“Let him kiss me with the kisses of his mouth.”
Song of Solomon 1:2
For several days we have been dwelling upon the Saviour’s passion, and for some little time to come we shall linger there. In beginning a new month, let us seek the same desires after our Lord as those which glowed in the heart of the elect spouse. See how she leaps at once to him; there are no prefatory words; she does not even mention his name; she is in the heart of her theme at once, for she speaks of him who was the only him in the world to her. How bold is her love! It was much condescension which permitted the weeping penitent to anoint his feet with spikenard–it was rich love which allowed the gentle Mary to sit at his feet and learn of him–but here, love, strong, fervent love, aspires to higher tokens of regard, and closer signs of fellowship. Esther trembled in the presence of Ahasuerus, but the spouse in joyful liberty of perfect love knows no fear. If we have received the same free spirit, we also may ask the like. By kisses we suppose to be intended those varied manifestations of affection by which the believer is made to enjoy the love of Jesus. The kiss of reconciliation we enjoyed at our conversion, and it was sweet as honey dropping from the comb. The kiss of acceptance is still warm on our brow, as we know that he hath accepted our persons and our works through rich grace. The kiss of daily, present communion is that which we pant after to be repeated day after day, till it is changed into the kiss of reception, which removes the soul from earth, and the kiss of consummation which fills it with the joy of heaven. Faith is our walk, but fellowship sensibly felt is our rest. Faith is the road, but communion with Jesus is the well from which the pilgrim drinks. O lover of our souls, be not strange to us; let the lips of thy blessing meet the lips of our asking; let the lips of thy fulness touch the lips of our need, and straightway the kiss will be effected.
“It is time to seek the Lord.”
This month of April is said to derive its name from the Latin verb aperio, which signifies to open, because all the buds and blossoms are now opening, and we have arrived at the gates of the flowery year. Reader, if you are yet unsaved, may your heart, in accord with the universal awakening of nature, be opened to receive the Lord. Every blossoming flower warns you that it is time to seek the Lord; be not out of tune with nature, but let your heart bud and bloom with holy desires. Do you tell me that the warm blood of youth leaps in your veins? then, I entreat you, give your vigour to the Lord. It was my unspeakable happiness to be called in early youth, and I could fain praise the Lord every day for it. Salvation is priceless, let it come when it may, but oh! an early salvation has a double value in it. Young men and maidens, since you may perish ere you reach your prime, “It is time to seek the Lord.” Ye who feel the first signs of decay, quicken your pace: that hollow cough, that hectic flush, are warnings which you must not trifle with; with you it is indeed time to seek the Lord. Did I observe a little grey mingled with your once luxurious tresses? Years are stealing on apace, and death is drawing nearer by hasty marches, let each return of spring arouse you to set your house in order. Dear reader, if you are now advanced in life, let me entreat and implore you to delay no longer. There is a day of grace for you now–be thankful for that, but it is a limited season and grows shorter every time that clock ticks. Here in this silent chamber, on this first night of another month, I speak to you as best I can by paper and ink, and from my inmost soul, as God’s servant, I lay before you this warning, “It is time to seek the Lord.” Slight not that work, it may be your last call from destruction, the final syllable from the lip of grace.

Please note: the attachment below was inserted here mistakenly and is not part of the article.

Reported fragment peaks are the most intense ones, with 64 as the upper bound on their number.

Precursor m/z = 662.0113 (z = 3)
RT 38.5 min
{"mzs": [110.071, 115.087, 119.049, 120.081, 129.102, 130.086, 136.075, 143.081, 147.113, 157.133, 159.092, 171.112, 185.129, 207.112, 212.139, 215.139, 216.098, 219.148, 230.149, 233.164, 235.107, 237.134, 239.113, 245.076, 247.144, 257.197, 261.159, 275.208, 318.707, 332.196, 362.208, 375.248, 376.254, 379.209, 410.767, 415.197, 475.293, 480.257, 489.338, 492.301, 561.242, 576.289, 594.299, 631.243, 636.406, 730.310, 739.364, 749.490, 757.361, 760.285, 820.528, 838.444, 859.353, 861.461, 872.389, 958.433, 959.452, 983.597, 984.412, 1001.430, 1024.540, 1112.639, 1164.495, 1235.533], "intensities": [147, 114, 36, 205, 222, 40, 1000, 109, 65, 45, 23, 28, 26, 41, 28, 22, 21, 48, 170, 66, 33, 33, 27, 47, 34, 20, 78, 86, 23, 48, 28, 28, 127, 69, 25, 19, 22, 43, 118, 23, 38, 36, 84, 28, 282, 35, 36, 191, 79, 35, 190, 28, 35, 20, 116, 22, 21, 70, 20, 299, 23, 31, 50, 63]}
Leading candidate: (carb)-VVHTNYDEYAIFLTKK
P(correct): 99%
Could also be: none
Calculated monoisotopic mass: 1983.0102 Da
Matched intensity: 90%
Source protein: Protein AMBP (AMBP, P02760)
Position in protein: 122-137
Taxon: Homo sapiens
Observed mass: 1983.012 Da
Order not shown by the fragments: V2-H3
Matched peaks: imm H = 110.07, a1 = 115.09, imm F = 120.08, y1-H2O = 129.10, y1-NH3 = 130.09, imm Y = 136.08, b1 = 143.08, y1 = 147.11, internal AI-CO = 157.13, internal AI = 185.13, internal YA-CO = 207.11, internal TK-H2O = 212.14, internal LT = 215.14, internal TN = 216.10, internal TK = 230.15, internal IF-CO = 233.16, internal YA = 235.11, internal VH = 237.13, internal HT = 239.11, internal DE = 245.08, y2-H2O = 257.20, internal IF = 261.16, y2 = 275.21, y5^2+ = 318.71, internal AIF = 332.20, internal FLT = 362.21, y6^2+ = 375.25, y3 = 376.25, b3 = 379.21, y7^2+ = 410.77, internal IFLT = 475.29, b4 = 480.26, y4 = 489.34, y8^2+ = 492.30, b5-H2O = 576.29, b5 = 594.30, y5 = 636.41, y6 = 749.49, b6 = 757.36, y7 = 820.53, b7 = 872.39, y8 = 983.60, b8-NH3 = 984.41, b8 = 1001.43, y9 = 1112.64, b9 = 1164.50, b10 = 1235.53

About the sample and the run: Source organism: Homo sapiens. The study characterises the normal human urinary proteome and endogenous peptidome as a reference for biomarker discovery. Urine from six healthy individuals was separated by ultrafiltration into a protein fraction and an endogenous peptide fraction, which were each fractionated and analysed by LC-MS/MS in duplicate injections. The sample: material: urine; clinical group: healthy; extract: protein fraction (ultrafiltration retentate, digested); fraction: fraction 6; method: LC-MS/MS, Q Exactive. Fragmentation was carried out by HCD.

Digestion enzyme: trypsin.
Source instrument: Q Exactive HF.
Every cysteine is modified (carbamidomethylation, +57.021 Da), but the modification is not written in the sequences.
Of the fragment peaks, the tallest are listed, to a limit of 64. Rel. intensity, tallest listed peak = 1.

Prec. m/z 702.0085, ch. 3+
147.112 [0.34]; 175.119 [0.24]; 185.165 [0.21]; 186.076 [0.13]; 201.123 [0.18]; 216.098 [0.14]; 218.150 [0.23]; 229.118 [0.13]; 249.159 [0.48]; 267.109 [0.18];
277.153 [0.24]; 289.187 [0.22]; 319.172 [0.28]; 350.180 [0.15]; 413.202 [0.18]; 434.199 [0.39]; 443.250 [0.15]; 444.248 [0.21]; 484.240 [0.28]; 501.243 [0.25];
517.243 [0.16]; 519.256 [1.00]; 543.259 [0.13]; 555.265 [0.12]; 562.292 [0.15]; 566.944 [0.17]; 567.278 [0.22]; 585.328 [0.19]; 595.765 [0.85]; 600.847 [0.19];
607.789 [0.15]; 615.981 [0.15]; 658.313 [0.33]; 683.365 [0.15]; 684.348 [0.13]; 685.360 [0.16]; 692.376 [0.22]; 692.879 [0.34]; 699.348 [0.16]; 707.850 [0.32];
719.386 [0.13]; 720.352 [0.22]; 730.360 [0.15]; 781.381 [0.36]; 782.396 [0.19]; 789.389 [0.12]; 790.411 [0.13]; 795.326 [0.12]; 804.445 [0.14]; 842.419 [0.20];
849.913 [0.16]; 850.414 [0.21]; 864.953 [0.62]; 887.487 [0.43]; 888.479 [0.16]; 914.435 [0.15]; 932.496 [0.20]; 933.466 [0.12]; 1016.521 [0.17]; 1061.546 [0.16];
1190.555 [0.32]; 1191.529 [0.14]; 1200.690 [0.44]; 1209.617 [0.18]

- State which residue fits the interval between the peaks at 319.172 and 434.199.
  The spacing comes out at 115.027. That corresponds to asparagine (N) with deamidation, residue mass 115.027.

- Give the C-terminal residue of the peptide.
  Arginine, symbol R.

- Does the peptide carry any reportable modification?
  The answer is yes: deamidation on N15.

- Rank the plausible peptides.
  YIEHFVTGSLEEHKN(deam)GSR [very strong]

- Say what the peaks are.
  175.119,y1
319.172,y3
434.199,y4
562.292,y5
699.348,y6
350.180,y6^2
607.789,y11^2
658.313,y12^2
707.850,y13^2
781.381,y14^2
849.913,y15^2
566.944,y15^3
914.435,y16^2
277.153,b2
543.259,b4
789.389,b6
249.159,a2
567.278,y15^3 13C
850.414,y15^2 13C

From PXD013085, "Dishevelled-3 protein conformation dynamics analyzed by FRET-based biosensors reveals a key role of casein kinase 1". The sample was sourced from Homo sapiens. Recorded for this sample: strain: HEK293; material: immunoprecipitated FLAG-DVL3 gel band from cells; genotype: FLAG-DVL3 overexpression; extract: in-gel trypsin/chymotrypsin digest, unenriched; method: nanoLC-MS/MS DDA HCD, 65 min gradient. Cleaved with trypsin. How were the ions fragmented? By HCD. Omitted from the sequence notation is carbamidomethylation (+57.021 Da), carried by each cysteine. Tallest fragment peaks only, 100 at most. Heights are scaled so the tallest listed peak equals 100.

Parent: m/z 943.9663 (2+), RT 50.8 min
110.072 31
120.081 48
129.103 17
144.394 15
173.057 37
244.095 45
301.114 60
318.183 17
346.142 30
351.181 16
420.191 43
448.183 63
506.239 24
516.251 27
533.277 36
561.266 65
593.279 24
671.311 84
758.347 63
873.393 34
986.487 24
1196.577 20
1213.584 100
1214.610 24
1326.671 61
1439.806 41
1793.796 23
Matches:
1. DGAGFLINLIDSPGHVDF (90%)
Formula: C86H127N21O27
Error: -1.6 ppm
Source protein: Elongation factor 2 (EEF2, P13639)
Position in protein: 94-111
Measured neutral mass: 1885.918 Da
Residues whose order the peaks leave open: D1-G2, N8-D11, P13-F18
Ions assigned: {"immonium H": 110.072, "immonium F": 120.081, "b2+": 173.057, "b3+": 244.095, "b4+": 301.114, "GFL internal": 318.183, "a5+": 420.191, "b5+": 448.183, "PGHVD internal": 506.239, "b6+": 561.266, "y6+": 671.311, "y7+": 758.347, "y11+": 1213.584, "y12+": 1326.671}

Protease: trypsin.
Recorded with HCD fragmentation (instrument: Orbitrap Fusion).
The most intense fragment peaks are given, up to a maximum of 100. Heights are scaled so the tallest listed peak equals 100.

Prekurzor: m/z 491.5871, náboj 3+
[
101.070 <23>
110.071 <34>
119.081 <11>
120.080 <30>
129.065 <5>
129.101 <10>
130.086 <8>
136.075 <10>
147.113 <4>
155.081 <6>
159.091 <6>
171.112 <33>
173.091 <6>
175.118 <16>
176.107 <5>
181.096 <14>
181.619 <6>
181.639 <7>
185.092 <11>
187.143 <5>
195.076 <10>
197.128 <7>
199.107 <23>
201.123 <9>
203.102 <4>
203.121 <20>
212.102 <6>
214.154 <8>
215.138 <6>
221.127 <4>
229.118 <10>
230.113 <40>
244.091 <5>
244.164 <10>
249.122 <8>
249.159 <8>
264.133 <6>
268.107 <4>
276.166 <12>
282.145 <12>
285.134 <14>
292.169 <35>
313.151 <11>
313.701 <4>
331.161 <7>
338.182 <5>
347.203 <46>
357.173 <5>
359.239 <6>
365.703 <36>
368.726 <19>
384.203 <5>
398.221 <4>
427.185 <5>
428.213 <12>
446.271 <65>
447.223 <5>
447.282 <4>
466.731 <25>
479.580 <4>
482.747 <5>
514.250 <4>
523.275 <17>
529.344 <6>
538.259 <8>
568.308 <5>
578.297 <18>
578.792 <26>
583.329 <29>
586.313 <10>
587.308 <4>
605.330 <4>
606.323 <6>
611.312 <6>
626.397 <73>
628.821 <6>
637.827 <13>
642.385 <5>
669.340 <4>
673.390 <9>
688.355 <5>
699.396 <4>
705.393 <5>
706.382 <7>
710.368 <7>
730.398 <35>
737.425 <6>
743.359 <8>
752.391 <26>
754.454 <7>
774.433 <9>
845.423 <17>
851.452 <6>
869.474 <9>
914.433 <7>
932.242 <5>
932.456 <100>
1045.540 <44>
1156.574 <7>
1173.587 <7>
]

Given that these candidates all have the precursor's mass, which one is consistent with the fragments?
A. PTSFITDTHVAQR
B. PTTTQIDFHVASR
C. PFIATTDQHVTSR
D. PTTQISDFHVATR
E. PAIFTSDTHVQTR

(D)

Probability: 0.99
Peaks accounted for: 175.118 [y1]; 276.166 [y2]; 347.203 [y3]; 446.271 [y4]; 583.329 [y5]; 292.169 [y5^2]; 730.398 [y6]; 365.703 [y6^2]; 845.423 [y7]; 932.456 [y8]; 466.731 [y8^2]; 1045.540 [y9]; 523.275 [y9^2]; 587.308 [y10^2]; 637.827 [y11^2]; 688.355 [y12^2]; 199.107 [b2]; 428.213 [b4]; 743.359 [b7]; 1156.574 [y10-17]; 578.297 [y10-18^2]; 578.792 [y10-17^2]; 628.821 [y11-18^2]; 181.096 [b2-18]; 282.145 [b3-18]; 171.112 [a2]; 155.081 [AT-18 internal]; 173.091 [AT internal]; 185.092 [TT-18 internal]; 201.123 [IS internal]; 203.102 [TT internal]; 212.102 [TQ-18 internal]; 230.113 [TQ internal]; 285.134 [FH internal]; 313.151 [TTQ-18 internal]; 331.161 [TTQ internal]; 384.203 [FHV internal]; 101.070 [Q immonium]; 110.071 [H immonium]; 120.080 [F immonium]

All rights belongs to the collections of Charles Spurgeon(C)